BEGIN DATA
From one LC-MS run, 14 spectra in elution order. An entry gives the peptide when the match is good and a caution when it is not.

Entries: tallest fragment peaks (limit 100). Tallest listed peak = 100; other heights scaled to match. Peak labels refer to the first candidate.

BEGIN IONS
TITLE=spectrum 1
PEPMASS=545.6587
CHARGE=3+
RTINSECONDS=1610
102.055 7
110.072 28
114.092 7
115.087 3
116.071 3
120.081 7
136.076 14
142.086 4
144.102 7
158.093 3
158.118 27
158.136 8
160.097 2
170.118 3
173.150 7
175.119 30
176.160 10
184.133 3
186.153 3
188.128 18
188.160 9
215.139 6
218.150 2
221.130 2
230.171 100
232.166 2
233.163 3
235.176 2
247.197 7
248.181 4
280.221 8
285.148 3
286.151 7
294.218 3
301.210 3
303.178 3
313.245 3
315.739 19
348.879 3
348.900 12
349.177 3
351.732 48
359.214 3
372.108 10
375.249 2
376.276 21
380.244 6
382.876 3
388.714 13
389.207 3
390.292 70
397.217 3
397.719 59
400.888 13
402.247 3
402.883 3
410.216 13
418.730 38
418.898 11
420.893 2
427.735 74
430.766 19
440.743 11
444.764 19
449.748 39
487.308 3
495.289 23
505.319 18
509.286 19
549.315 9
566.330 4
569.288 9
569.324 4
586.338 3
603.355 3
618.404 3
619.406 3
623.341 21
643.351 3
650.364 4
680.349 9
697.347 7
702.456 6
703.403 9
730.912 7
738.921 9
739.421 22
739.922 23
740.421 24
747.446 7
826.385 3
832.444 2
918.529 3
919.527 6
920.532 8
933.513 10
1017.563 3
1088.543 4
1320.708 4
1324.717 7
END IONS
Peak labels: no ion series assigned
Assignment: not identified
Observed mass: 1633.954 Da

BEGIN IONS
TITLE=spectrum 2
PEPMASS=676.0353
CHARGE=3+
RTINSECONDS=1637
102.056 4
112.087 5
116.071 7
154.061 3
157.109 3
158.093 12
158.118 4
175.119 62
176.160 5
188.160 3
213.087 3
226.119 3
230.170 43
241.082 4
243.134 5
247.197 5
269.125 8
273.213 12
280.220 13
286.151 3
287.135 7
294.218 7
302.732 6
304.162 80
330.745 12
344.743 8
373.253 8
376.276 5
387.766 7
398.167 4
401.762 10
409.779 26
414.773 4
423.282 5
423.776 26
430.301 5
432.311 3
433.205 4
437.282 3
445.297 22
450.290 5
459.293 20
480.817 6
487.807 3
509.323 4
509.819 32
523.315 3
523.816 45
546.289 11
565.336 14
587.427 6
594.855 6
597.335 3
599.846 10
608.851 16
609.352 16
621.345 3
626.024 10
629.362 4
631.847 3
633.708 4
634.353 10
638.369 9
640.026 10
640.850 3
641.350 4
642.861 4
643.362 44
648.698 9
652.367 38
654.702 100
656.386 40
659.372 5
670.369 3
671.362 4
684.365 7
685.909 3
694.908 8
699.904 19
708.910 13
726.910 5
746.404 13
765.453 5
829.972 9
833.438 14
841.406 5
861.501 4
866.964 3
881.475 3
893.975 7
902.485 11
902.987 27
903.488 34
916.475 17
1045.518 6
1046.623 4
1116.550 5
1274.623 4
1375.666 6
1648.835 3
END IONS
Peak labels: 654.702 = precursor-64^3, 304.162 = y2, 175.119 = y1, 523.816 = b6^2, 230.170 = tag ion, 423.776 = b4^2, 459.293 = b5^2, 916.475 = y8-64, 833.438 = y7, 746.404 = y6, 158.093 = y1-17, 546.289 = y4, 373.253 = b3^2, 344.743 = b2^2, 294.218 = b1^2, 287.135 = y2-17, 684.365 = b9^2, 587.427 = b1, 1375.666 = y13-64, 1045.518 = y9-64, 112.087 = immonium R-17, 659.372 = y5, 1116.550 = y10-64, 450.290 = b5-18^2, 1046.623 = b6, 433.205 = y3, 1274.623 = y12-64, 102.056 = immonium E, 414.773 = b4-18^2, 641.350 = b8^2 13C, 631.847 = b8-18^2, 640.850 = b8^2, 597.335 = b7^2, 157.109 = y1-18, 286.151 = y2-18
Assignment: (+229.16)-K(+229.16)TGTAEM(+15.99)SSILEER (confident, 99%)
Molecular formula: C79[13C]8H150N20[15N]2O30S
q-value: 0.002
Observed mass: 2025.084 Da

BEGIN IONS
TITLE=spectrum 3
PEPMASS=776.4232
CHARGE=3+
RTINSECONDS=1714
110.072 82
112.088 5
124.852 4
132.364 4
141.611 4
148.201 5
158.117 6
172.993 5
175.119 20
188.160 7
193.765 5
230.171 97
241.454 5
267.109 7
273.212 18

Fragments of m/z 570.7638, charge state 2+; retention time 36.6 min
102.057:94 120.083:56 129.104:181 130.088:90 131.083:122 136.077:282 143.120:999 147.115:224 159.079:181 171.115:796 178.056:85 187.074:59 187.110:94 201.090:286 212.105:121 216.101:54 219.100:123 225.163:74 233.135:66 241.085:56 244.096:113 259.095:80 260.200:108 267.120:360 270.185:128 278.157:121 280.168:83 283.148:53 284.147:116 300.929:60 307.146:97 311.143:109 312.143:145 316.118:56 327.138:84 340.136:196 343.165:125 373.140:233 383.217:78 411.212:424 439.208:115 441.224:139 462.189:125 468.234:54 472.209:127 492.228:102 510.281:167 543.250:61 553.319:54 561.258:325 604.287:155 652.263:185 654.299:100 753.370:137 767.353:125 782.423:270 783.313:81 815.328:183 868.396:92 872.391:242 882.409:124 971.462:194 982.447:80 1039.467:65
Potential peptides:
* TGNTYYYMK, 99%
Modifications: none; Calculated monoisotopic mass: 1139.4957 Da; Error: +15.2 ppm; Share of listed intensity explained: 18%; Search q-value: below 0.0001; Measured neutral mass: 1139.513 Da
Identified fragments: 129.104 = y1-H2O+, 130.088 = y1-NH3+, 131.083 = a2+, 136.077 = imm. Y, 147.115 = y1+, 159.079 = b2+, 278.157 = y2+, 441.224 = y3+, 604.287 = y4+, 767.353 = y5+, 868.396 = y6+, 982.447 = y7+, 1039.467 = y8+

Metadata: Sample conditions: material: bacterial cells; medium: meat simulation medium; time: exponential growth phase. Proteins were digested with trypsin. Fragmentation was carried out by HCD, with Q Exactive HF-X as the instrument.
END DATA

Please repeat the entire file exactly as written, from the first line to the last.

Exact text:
From one LC-MS run, 14 spectra in elution order. An entry gives the peptide when the match is good and a caution when it is not.

Entries: tallest fragment peaks (limit 100). Tallest listed peak = 100; other heights scaled to match. Peak labels refer to the first candidate.

BEGIN IONS
TITLE=spectrum 1
PEPMASS=545.6587
CHARGE=3+
RTINSECONDS=1610
102.055 7
110.072 28
114.092 7
115.087 3
116.071 3
120.081 7
136.076 14
142.086 4
144.102 7
158.093 3
158.118 27
158.136 8
160.097 2
170.118 3
173.150 7
175.119 30
176.160 10
184.133 3
186.153 3
188.128 18
188.160 9
215.139 6
218.150 2
221.130 2
230.171 100
232.166 2
233.163 3
235.176 2
247.197 7
248.181 4
280.221 8
285.148 3
286.151 7
294.218 3
301.210 3
303.178 3
313.245 3
315.739 19
348.879 3
348.900 12
349.177 3
351.732 48
359.214 3
372.108 10
375.249 2
376.276 21
380.244 6
382.876 3
388.714 13
389.207 3
390.292 70
397.217 3
397.719 59
400.888 13
402.247 3
402.883 3
410.216 13
418.730 38
418.898 11
420.893 2
427.735 74
430.766 19
440.743 11
444.764 19
449.748 39
487.308 3
495.289 23
505.319 18
509.286 19
549.315 9
566.330 4
569.288 9
569.324 4
586.338 3
603.355 3
618.404 3
619.406 3
623.341 21
643.351 3
650.364 4
680.349 9
697.347 7
702.456 6
703.403 9
730.912 7
738.921 9
739.421 22
739.922 23
740.421 24
747.446 7
826.385 3
832.444 2
918.529 3
919.527 6
920.532 8
933.513 10
1017.563 3
1088.543 4
1320.708 4
1324.717 7
END IONS
Peak labels: no ion series assigned
Assignment: not identified
Observed mass: 1633.954 Da

BEGIN IONS
TITLE=spectrum 2
PEPMASS=676.0353
CHARGE=3+
RTINSECONDS=1637
102.056 4
112.087 5
116.071 7
154.061 3
157.109 3
158.093 12
158.118 4
175.119 62
176.160 5
188.160 3
213.087 3
226.119 3
230.170 43
241.082 4
243.134 5
247.197 5
269.125 8
273.213 12
280.220 13
286.151 3
287.135 7
294.218 7
302.732 6
304.162 80
330.745 12
344.743 8
373.253 8
376.276 5
387.766 7
398.167 4
401.762 10
409.779 26
414.773 4
423.282 5
423.776 26
430.301 5
432.311 3
433.205 4
437.282 3
445.297 22
450.290 5
459.293 20
480.817 6
487.807 3
509.323 4
509.819 32
523.315 3
523.816 45
546.289 11
565.336 14
587.427 6
594.855 6
597.335 3
599.846 10
608.851 16
609.352 16
621.345 3
626.024 10
629.362 4
631.847 3
633.708 4
634.353 10
638.369 9
640.026 10
640.850 3
641.350 4
642.861 4
643.362 44
648.698 9
652.367 38
654.702 100
656.386 40
659.372 5
670.369 3
671.362 4
684.365 7
685.909 3
694.908 8
699.904 19
708.910 13
726.910 5
746.404 13
765.453 5
829.972 9
833.438 14
841.406 5
861.501 4
866.964 3
881.475 3
893.975 7
902.485 11
902.987 27
903.488 34
916.475 17
1045.518 6
1046.623 4
1116.550 5
1274.623 4
1375.666 6
1648.835 3
END IONS
Peak labels: 654.702 = precursor-64^3, 304.162 = y2, 175.119 = y1, 523.816 = b6^2, 230.170 = tag ion, 423.776 = b4^2, 459.293 = b5^2, 916.475 = y8-64, 833.438 = y7, 746.404 = y6, 158.093 = y1-17, 546.289 = y4, 373.253 = b3^2, 344.743 = b2^2, 294.218 = b1^2, 287.135 = y2-17, 684.365 = b9^2, 587.427 = b1, 1375.666 = y13-64, 1045.518 = y9-64, 112.087 = immonium R-17, 659.372 = y5, 1116.550 = y10-64, 450.290 = b5-18^2, 1046.623 = b6, 433.205 = y3, 1274.623 = y12-64, 102.056 = immonium E, 414.773 = b4-18^2, 641.350 = b8^2 13C, 631.847 = b8-18^2, 640.850 = b8^2, 597.335 = b7^2, 157.109 = y1-18, 286.151 = y2-18
Assignment: (+229.16)-K(+229.16)TGTAEM(+15.99)SSILEER (confident, 99%)
Molecular formula: C79[13C]8H150N20[15N]2O30S
q-value: 0.002
Observed mass: 2025.084 Da

BEGIN IONS
TITLE=spectrum 3
PEPMASS=776.4232
CHARGE=3+
RTINSECONDS=1714
110.072 82
112.088 5
124.852 4
132.364 4
141.611 4
148.201 5
158.117 6
172.993 5
175.119 20
188.160 7
193.765 5
230.171 97
241.454 5
267.109 7
273.212 18

Fragments of m/z 570.7638, charge state 2+; retention time 36.6 min
102.057:94 120.083:56 129.104:181 130.088:90 131.083:122 136.077:282 143.120:999 147.115:224 159.079:181 171.115:796 178.056:85 187.074:59 187.110:94 201.090:286 212.105:121 216.101:54 219.100:123 225.163:74 233.135:66 241.085:56 244.096:113 259.095:80 260.200:108 267.120:360 270.185:128 278.157:121 280.168:83 283.148:53 284.147:116 300.929:60 307.146:97 311.143:109 312.143:145 316.118:56 327.138:84 340.136:196 343.165:125 373.140:233 383.217:78 411.212:424 439.208:115 441.224:139 462.189:125 468.234:54 472.209:127 492.228:102 510.281:167 543.250:61 553.319:54 561.258:325 604.287:155 652.263:185 654.299:100 753.370:137 767.353:125 782.423:270 783.313:81 815.328:183 868.396:92 872.391:242 882.409:124 971.462:194 982.447:80 1039.467:65
Potential peptides:
* TGNTYYYMK, 99%
Modifications: none; Calculated monoisotopic mass: 1139.4957 Da; Error: +15.2 ppm; Share of listed intensity explained: 18%; Search q-value: below 0.0001; Measured neutral mass: 1139.513 Da
Identified fragments: 129.104 = y1-H2O+, 130.088 = y1-NH3+, 131.083 = a2+, 136.077 = imm. Y, 147.115 = y1+, 159.079 = b2+, 278.157 = y2+, 441.224 = y3+, 604.287 = y4+, 767.353 = y5+, 868.396 = y6+, 982.447 = y7+, 1039.467 = y8+

Metadata: Sample conditions: material: bacterial cells; medium: meat simulation medium; time: exponential growth phase. Proteins were digested with trypsin. Fragmentation was carried out by HCD, with Q Exactive HF-X as the instrument.